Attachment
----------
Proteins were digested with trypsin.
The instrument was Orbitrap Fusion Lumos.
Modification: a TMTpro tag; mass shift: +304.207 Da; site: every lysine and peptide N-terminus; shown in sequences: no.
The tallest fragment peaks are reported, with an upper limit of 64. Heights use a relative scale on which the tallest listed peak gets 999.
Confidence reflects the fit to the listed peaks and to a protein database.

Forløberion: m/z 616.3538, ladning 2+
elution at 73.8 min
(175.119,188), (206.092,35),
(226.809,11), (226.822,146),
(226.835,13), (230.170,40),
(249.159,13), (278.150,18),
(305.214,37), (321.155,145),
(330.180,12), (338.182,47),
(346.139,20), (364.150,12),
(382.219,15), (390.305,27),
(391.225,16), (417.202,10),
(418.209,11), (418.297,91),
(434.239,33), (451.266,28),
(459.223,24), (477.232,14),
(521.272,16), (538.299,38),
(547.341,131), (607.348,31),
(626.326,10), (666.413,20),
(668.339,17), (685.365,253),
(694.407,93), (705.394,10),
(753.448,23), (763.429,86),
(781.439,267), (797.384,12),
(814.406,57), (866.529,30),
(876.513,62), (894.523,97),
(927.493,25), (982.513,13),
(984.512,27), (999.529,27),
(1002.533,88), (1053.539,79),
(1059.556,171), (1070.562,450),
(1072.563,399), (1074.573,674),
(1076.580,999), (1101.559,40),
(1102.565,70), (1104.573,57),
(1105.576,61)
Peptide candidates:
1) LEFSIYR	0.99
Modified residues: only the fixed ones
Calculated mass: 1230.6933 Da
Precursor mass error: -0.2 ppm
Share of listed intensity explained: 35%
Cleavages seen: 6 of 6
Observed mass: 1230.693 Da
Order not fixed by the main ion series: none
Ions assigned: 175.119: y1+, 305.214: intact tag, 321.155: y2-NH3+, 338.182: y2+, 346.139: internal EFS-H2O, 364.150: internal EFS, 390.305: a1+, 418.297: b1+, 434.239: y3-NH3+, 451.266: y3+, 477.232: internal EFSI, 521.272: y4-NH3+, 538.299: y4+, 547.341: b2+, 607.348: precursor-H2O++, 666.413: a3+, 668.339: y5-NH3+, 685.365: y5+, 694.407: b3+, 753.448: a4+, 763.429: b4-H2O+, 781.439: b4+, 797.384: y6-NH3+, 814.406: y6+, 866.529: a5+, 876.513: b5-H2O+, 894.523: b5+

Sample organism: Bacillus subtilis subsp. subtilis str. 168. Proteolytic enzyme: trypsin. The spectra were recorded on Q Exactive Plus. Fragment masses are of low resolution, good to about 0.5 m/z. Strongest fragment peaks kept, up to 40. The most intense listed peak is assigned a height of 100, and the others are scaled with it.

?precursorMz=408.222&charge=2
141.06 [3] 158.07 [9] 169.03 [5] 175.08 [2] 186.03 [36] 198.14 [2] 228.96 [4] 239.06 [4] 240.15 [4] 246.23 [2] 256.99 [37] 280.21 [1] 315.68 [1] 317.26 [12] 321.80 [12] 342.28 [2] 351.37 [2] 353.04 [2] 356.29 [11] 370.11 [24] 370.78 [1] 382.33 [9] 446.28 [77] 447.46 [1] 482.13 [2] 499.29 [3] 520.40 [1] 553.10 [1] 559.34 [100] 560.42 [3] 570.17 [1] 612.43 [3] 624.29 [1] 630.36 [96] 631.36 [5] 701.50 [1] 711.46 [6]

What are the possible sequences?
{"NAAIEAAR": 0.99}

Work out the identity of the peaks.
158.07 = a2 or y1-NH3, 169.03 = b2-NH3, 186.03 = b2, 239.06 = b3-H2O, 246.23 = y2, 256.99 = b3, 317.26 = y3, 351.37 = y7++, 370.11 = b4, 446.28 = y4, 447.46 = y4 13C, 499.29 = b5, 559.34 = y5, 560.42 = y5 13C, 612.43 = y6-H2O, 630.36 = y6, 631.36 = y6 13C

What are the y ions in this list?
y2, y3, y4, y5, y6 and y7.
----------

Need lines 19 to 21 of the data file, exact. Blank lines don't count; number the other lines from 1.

(459.223,24), (477.232,14),
(521.272,16), (538.299,38),
(547.341,131), (607.348,31),